received from smart appliances, i.e., appliance power rating information, Length
of Operation Time (LoT) information, operational time interval information.
EMC uses the information received from utility and appliances and perform opti-
mal scheduling of appliances. It uses the Jaya, Crow Search Algorithm (CSA)
and BCS algorithms for scheduling. The objective of the scheduling is to min-
imize PAR, maximize consumer satisfaction and cost reduction. The discussed
system model is displayed in Fig. 1.
In our proposed scheme, we consider a single home, using 11 smart appli-
ances of different categories. We categorize appliances in three main categories.
Fixed appliances, shiftable appliances and interruptible appliances. Fixed appli-
ances are those that needs to be switch on according to the specified schedule.
Shiftable appliances are those, that can be scheduled but can not be interrupted
once their status is set on. Interruptible appliances can be scheduled as well as
interrupted at any time. Moreover, we have a condition that washing dryer will
always start working after washing machine has finished its operation. Table 1,
Minimizing Cost Using BCS 87
shows the categorized appliances with their corresponding LoT and power rat-
ing. The proposed schemes objective is to: minize PAR, maximize user confort
by reducing waiting time and reducing total cost. Equation1is used for total
energy consumption for a single day.
Load =
24
t=1
(Prate St),S
t=[1/0] (1)
Total cost for a single day is calculated using the mathematical Eq. 2.
PAR =(Max(Load)/Av g (Load)) (2)
Equation 3is used for PAR calculation.
Cost =
24
t=1
(Pprice Prate St),S
t=[1/0] (3)
Here, in Eq. 1,Prate is the device power rating, and Stis defining the status
i.e., on or off of a device. If status is 1 it means that device is on at that time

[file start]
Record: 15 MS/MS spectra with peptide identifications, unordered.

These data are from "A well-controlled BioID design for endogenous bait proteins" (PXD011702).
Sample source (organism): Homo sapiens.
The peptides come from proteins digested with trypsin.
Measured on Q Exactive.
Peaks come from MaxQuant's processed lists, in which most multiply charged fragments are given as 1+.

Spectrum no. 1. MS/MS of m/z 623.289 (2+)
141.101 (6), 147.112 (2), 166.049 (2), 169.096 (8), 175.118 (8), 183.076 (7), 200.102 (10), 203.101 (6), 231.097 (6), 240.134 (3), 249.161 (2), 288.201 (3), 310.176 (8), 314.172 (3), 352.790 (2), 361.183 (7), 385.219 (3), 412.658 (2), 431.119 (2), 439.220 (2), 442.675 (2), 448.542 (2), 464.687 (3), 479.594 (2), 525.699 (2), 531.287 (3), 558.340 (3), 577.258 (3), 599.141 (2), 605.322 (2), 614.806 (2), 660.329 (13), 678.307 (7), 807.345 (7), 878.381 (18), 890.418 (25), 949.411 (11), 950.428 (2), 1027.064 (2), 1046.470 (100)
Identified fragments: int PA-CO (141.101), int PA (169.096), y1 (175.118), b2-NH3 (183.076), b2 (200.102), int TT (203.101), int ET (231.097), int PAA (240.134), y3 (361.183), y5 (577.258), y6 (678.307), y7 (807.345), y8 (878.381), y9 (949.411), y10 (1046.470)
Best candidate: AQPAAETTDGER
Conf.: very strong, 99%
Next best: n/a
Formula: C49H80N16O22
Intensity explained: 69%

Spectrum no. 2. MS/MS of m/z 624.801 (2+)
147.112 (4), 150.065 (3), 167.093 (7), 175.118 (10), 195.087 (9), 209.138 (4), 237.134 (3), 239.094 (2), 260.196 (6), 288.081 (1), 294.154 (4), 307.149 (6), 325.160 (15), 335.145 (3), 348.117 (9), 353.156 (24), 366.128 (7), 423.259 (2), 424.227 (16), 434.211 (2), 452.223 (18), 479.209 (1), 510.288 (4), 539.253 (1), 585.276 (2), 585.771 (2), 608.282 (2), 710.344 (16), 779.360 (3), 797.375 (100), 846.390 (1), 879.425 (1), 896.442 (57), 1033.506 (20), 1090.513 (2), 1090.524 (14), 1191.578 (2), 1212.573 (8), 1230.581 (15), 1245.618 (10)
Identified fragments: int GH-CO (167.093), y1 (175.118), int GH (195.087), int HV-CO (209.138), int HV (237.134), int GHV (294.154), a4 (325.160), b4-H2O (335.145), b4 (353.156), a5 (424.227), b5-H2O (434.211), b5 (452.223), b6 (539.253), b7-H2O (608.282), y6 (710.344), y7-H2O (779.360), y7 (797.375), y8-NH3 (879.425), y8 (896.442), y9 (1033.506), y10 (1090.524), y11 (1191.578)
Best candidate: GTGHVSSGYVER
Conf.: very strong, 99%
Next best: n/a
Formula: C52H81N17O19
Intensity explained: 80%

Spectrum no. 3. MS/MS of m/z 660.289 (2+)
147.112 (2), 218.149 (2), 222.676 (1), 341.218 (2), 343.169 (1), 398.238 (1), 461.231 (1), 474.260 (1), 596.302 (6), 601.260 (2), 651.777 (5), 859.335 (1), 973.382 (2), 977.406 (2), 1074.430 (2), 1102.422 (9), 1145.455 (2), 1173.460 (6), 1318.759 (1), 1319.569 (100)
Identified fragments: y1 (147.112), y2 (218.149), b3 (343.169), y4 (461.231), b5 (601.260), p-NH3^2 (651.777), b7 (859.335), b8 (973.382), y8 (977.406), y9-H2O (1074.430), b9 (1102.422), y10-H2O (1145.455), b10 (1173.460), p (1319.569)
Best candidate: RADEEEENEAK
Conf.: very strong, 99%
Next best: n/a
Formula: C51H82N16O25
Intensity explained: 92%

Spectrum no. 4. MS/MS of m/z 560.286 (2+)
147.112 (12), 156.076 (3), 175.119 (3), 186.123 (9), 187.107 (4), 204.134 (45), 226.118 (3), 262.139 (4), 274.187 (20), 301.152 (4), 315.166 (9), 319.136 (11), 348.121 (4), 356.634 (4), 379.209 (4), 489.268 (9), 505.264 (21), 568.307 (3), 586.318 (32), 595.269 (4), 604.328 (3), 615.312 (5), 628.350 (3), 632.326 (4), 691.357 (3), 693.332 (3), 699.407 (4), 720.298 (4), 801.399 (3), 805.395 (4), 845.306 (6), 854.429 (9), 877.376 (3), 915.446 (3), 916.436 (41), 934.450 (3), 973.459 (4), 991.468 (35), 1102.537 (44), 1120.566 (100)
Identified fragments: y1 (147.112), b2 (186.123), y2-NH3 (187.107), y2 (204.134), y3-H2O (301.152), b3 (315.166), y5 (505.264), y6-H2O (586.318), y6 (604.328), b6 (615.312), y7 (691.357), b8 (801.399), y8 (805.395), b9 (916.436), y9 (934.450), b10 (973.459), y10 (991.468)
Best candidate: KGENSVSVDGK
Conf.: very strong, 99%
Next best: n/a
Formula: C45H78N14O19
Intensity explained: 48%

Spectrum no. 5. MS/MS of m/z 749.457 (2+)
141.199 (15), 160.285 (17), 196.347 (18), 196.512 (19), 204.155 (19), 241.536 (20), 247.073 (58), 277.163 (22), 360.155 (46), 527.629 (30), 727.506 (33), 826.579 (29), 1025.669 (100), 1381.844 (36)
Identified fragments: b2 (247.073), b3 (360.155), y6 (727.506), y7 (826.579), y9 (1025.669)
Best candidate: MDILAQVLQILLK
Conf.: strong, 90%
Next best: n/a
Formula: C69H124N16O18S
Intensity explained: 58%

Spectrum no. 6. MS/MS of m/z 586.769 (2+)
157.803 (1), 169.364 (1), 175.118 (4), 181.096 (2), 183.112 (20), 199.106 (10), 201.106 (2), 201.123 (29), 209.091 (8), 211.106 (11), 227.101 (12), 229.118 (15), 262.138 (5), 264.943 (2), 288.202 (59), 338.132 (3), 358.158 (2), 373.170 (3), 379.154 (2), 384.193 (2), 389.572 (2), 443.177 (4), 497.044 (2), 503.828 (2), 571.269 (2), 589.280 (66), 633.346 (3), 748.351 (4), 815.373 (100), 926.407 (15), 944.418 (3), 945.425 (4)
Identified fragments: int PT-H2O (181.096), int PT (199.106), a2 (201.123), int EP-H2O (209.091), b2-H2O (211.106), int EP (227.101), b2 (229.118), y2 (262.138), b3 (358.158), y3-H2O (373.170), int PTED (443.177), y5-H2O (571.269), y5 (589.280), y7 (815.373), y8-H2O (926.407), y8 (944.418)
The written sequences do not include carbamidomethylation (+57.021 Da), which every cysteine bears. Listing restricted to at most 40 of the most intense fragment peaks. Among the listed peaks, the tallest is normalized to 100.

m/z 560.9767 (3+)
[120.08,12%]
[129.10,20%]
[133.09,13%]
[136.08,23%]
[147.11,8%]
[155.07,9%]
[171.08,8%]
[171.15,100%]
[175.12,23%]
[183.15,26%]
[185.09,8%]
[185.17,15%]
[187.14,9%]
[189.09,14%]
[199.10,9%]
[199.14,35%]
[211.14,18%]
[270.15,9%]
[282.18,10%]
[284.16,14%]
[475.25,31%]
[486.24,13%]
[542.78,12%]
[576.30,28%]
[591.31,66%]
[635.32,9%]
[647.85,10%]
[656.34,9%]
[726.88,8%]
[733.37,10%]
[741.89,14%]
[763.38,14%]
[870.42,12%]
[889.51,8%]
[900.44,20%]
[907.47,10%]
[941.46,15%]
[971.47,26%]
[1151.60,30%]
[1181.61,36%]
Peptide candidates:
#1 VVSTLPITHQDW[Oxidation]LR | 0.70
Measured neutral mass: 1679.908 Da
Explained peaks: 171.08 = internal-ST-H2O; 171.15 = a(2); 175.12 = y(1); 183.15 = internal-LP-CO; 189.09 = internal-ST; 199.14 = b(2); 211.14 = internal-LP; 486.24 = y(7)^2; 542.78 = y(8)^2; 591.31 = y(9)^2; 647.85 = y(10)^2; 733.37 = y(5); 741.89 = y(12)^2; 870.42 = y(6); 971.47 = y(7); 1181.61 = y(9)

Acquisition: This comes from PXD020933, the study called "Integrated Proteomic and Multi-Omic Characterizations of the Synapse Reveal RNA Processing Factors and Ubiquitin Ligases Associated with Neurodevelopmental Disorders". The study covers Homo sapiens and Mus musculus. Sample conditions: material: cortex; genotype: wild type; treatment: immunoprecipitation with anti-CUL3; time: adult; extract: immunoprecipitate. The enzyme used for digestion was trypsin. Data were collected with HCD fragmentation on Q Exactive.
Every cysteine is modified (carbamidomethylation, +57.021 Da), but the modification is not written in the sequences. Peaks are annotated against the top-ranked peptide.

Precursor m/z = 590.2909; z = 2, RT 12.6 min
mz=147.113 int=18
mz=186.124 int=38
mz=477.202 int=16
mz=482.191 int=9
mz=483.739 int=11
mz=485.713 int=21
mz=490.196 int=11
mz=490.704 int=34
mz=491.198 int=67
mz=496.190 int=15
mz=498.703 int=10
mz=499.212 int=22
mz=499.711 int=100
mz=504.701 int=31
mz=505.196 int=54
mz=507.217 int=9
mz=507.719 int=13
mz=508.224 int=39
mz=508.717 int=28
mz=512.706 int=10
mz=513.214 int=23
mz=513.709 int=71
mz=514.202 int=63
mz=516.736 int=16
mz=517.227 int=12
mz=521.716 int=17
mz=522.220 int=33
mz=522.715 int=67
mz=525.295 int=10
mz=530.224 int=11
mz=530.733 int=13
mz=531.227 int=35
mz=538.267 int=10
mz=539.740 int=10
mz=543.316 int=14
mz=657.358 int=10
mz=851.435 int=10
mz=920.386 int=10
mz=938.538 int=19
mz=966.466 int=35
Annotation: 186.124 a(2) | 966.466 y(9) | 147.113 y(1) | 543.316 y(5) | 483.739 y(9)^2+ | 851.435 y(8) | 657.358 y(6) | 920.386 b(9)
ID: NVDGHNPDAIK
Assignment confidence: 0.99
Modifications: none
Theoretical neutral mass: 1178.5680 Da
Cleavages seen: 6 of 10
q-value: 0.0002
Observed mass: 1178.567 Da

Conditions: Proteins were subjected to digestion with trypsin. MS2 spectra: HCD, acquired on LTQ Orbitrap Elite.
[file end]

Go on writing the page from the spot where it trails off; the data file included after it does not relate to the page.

and if staus is 0 it means device is off at that time. In Eq. 2,PAR is peak
to average ration. PAR is computed by selecting highest load from single day
energy consumption then dividing that by the average of that day. In Eq. 3,
Pprice represents the power prices for single day.
Table 1. Control parameters
Classes Appliances LoT (h) PR (kWh)
Fixed appliances Light 12 0.1
Fan 16 0.1
Oven 9 3
Blender 41.2
Shiftable appliances Washing machine 50.5
Cloth dryer 4 4
Dish washer 41.5
Interruptable appliances AC 12 1.1
Refrigerator 12 1.2
Iron 61.1
Vacuum cleaner 50.5
5 Metaheuristic Optimization Algorithms
Conventional techniques like, LP, Convex Programming (CP), ILP, Mixed ILP
(MILP) and MI Non LP (MINLP) doesn’t perform well over large number of
88 R. A. Abbasi et al.
Fig. 1. System model
computations. Due to their deterministic nature, they are not sufficient for real
time optimization. Where, heuristic techniques are problem dependent. They
are designed to solve a particular problem. meta-heuristic algorithms can be
designed to solve almost any problem. Therefore, we selected heuristic program-
ming algorithms to solve the home appliances scheduling problem. Our main
objective is total energy consumption cost minimization. The selected meta-
heuristic algorithms are discussed now.
5.1 CSA